The true reality of Warcraft’s next generation legacy is not likely to really bear fruit until that title goes to DVD and digital access. There’s already talk of sequels in the works, long before it is apparent that the movie is capable of recouping costs. What these will rely on is those all important opening weeks, and it is no surprise that Universal picked the weekend it did to launch this film, considering how well a certain motion picture about dinosaurs fared in the same slot in 2015.
Assuming this outing at least generates some interest? There’s undoubtedly going to be an influx of new players to Azeroth on the back of the success, and this could mean a complete redefinition of what constitutes Warcraft’s player base. For many years that has been composed of a large migrant mass plus the same core crux of original lovers of the old games, ‘sitting population’ that many feel are at the heart of so much of the games current malaises. Except that’s just not true, and an increasing number of players are fighting back at the accusations that being a Warcraft player means elitism, narrow mindedness and only an interest in raiding and competition. There’s been a healthy and encouraging renaissance of Community spirit in recent weeks: witness the birth of the #WarcraftWelcomeWagon (catchy name that) which is aiming to place long term players into Warcraft starting zones on the movie’s release in an attempt to help new and inexperienced players to find their feet.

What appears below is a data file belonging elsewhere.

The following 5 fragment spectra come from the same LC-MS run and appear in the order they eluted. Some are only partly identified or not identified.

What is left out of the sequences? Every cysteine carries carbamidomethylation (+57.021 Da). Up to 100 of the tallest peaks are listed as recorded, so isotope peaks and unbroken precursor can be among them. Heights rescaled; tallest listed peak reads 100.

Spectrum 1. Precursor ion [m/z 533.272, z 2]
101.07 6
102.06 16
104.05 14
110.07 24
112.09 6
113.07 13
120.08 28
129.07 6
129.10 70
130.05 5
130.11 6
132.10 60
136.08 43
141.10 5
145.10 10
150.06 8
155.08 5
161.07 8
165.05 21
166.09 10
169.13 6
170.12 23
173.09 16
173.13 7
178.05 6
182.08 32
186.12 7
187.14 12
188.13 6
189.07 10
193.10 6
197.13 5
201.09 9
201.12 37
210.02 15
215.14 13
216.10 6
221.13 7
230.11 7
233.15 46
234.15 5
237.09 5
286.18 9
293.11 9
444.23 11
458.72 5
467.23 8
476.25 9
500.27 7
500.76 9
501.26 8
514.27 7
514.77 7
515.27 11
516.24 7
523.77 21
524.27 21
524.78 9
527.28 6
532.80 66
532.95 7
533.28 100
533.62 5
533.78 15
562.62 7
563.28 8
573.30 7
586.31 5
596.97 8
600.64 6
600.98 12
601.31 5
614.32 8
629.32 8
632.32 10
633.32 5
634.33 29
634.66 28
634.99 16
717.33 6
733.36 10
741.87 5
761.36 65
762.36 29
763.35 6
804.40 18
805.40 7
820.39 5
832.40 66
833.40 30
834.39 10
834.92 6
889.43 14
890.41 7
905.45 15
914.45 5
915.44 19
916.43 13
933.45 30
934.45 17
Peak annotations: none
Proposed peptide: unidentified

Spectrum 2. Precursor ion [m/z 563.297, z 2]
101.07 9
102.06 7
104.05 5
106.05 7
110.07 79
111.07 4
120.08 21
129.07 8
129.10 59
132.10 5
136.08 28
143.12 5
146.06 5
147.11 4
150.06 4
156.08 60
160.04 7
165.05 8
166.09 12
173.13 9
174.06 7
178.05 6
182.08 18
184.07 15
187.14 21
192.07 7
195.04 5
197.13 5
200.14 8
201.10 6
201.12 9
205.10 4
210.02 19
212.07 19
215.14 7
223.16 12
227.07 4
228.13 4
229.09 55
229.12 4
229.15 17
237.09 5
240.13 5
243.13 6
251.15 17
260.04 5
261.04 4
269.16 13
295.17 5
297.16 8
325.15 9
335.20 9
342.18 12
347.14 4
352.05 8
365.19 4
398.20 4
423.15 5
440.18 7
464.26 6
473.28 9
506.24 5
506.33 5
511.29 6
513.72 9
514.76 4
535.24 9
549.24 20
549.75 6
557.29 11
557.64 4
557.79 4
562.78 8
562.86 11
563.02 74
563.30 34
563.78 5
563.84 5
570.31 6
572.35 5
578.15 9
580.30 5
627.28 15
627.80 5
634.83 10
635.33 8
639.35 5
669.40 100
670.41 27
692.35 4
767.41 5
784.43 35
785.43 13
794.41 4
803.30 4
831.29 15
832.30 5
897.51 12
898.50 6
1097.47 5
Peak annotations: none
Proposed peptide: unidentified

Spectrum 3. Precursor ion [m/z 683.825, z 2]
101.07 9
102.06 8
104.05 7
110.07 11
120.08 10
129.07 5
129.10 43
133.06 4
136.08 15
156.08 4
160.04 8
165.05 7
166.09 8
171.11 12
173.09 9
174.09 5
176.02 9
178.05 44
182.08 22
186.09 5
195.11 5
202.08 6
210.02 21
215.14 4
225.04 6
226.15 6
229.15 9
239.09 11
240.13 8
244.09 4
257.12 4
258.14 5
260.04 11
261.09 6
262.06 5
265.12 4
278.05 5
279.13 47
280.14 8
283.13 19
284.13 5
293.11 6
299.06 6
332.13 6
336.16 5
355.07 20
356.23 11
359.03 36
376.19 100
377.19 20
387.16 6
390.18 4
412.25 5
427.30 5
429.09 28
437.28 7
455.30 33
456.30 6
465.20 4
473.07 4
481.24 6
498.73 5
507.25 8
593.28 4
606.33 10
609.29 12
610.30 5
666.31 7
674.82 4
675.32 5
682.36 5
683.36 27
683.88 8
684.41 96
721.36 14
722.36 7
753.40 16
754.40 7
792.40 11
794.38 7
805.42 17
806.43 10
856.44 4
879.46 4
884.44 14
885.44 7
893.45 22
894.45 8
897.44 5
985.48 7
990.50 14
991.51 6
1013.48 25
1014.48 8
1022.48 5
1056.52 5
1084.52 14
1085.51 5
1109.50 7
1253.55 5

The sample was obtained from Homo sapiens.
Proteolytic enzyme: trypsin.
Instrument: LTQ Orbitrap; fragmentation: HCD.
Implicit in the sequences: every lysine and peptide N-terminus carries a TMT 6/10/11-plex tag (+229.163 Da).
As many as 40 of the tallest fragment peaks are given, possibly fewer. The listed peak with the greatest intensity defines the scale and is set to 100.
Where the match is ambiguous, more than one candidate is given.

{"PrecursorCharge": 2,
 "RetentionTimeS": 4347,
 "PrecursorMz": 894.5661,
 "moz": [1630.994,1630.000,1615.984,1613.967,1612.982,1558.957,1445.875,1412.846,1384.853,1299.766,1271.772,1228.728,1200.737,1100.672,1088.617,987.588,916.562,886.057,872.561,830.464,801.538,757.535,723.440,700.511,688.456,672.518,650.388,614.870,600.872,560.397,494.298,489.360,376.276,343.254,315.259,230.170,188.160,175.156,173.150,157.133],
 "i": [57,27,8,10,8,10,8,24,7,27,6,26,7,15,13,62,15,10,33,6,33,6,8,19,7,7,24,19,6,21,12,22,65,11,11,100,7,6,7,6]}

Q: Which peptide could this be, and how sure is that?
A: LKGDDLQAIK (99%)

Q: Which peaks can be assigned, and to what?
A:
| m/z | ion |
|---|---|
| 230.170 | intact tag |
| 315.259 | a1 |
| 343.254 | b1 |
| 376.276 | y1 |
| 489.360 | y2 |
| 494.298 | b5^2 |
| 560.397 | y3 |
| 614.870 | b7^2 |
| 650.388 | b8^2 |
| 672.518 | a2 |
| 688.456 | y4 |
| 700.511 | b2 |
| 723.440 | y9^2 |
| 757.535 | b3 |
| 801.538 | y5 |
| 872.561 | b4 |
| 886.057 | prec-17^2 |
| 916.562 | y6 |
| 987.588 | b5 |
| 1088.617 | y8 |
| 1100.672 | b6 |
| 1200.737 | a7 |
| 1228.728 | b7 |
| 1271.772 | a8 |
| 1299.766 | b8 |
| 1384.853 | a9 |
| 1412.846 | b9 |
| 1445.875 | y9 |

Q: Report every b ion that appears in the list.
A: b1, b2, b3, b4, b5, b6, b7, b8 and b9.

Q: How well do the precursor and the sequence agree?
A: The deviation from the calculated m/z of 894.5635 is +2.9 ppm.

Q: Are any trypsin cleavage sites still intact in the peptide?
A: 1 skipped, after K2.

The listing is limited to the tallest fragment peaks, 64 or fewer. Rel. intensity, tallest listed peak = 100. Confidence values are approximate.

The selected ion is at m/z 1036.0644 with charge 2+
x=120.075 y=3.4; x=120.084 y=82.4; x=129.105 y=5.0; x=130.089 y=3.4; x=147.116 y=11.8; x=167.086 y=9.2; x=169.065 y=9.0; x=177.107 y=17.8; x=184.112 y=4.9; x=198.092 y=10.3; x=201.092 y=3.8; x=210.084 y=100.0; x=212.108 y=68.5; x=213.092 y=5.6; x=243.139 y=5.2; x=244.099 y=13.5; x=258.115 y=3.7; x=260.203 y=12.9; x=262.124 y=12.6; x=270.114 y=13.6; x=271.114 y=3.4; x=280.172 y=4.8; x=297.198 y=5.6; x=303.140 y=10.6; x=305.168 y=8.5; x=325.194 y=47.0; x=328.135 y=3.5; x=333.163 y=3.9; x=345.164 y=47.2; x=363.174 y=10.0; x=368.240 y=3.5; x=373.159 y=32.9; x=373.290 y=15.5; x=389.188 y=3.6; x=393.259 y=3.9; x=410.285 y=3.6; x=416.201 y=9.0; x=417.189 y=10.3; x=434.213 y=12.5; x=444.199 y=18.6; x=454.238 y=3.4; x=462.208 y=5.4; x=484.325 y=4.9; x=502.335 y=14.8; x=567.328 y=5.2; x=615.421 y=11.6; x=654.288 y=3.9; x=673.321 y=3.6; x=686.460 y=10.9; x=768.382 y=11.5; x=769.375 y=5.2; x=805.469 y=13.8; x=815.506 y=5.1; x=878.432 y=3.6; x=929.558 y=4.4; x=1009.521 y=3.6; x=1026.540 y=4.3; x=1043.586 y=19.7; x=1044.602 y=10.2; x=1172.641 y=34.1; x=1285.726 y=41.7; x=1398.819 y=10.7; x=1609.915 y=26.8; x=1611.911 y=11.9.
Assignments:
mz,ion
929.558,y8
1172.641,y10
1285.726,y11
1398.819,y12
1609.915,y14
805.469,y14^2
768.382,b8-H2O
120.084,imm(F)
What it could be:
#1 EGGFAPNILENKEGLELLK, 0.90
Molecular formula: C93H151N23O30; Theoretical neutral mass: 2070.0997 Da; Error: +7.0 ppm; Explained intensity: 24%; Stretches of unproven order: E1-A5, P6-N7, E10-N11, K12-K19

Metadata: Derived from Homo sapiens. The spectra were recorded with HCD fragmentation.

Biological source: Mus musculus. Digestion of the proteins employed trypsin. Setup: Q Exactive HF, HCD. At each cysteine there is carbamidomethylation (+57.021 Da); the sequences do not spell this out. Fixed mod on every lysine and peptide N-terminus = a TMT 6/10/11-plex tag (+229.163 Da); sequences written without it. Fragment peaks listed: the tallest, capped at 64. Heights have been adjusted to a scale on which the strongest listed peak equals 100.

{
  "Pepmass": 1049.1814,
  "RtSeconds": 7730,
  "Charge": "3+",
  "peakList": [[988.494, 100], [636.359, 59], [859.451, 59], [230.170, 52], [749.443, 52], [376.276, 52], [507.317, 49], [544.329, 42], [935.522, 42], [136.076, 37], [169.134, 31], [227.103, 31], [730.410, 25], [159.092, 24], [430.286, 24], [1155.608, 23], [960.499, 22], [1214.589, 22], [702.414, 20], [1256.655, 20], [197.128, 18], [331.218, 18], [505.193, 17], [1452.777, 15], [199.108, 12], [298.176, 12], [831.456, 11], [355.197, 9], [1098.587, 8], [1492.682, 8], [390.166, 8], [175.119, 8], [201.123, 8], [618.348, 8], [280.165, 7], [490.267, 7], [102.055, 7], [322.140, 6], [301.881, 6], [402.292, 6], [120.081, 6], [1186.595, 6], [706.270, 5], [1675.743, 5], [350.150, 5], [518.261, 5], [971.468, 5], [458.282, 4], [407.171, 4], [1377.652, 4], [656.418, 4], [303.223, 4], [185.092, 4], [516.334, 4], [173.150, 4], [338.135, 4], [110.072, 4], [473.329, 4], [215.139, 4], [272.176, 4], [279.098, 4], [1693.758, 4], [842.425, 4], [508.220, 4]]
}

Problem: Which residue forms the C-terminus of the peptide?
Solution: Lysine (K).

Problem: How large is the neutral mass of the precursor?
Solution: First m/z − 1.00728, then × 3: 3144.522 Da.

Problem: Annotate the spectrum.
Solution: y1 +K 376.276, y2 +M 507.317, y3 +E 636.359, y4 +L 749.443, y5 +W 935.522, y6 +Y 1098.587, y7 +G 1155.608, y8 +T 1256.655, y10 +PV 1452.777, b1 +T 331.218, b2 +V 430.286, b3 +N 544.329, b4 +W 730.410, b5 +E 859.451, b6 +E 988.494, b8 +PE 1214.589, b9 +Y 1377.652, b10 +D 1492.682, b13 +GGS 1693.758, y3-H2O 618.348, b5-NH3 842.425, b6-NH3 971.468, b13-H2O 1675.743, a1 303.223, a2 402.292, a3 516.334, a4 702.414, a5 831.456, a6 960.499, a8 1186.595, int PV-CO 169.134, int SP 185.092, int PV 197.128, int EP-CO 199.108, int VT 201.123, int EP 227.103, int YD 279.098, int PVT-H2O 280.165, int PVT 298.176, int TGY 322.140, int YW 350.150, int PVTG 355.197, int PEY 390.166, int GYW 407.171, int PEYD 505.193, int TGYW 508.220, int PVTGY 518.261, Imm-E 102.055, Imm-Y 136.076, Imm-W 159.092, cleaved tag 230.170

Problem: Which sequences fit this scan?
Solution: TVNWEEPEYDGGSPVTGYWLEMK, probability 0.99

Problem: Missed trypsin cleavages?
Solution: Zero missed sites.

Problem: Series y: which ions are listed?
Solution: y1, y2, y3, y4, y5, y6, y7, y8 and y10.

I’m seeing individuals offering already to help out with those in game who have been lured to level a character to 20 on the back of a recent Hearthstone promotion, and this enthusiasm appears to be infectious. There appears to be a genuine and palpable desire from an increasing umber of long term stalwarts to not only rediscover but reignite the initial joy that playing this game first commanded. It means that, at least for some, the influx of new players holds the potential to mark a rebirth, vital redefinition of why the MMO matters so much.